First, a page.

This book addresses several of the classic questions in African Studies. In the pre-colonial era what were the sources of order in societies without states? And what were the origins of 'traditional' states in Africa? In the colonial period, what caused the divergent patterns of agricultural development? And what were the issues that drove the peasantry into the rebellions which brought an end to colonial rule? Since independence what has been the fate of the African peasantry? What has been the content of the agricultural policies adopted by the governments of Africa? And how can these policies be accounted for? In answering these questions, the book explores various forms of explanation and advances a form of political economy based upon rational-choice analysis.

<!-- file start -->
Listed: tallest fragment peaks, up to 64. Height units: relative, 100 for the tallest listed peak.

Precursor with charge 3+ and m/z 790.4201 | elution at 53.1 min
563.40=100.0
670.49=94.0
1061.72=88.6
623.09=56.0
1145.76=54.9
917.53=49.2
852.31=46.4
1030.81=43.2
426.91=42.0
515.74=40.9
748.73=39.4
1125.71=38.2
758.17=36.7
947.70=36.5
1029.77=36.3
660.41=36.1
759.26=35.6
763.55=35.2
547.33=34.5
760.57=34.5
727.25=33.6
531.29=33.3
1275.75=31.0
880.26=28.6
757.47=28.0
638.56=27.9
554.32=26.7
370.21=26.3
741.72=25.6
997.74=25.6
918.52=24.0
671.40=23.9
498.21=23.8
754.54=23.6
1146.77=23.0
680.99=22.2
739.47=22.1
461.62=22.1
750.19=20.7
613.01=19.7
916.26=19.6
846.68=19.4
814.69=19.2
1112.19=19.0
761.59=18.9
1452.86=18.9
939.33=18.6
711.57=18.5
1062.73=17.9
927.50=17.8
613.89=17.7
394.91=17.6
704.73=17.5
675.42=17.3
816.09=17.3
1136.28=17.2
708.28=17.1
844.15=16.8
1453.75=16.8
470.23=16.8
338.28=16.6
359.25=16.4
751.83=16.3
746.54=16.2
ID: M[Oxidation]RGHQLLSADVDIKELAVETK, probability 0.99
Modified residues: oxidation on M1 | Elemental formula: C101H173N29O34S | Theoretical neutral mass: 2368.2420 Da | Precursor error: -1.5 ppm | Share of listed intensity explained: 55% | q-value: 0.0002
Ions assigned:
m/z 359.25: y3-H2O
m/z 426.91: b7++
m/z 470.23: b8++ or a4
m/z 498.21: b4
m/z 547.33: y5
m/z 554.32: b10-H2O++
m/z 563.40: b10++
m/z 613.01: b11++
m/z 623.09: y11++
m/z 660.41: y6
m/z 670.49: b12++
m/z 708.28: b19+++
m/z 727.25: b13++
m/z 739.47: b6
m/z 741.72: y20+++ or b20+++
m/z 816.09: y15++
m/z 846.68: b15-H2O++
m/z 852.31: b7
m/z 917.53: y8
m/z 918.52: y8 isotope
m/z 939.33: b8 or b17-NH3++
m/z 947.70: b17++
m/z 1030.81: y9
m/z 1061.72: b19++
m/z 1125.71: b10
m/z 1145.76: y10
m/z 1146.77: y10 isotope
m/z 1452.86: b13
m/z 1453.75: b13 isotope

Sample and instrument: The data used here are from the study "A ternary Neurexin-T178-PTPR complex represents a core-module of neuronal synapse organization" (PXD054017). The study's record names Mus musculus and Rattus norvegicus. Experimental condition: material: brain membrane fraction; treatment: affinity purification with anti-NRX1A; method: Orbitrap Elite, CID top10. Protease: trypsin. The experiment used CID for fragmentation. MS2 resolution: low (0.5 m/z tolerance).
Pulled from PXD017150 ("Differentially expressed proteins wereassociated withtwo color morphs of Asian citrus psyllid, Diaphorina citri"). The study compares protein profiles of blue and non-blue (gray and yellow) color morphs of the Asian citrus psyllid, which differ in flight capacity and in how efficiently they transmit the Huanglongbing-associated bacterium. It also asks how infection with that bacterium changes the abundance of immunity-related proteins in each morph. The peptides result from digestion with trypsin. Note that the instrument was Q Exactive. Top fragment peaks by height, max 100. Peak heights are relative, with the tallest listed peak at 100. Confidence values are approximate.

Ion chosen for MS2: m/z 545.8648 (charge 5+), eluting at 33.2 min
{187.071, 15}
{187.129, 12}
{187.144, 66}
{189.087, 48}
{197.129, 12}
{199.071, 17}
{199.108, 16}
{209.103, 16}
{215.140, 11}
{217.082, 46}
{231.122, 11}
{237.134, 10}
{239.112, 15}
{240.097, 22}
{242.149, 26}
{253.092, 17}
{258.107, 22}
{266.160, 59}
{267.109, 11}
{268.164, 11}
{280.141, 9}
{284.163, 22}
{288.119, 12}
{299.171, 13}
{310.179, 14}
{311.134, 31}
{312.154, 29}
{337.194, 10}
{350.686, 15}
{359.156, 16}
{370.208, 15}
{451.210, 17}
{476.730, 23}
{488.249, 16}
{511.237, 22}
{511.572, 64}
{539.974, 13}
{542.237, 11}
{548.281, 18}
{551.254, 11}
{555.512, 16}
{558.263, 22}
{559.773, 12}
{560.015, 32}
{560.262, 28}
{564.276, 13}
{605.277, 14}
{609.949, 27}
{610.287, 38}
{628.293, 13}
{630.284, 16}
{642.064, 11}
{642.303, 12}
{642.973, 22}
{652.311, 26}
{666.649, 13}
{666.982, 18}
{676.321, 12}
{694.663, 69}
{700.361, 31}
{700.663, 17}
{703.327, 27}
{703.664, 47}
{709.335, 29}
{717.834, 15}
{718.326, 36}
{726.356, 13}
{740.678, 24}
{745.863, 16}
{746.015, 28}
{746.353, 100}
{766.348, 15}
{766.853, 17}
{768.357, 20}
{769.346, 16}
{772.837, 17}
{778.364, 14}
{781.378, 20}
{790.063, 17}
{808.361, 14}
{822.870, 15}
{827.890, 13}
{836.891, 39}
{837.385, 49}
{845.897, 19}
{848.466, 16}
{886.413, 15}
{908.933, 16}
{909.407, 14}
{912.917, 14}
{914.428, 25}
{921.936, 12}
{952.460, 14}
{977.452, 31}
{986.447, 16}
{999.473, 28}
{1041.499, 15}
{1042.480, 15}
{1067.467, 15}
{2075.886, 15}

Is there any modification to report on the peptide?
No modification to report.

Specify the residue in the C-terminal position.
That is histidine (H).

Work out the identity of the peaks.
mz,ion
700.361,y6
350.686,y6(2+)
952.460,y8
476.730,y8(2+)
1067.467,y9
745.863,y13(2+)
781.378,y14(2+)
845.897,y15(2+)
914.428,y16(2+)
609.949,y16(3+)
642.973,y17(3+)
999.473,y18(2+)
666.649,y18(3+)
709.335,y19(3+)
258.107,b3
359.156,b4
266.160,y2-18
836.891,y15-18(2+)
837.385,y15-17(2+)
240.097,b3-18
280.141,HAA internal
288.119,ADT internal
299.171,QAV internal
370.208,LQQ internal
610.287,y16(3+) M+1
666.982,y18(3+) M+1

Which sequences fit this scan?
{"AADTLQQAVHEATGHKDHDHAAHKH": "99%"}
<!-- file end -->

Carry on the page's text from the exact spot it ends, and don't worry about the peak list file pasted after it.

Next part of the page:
Table of ContentsIntroduction; Part I. The pre-colonial period; 1. The preservation of order in stateless societies: a reinterpretation of Evans-Pritchard's The Nuer; 2. The centralisation of African societies; Part II. The colonial period; 3. Pressure groups, public policy and agricultural development: a study of divergent outcomes; 4. The commercialisation of agriculture and the rise of rural political protest; Part III. Agrarian society in post-independence Africa; 5. The nature and origins of agricultural policies in Africa; Conclusion; Notes; Index.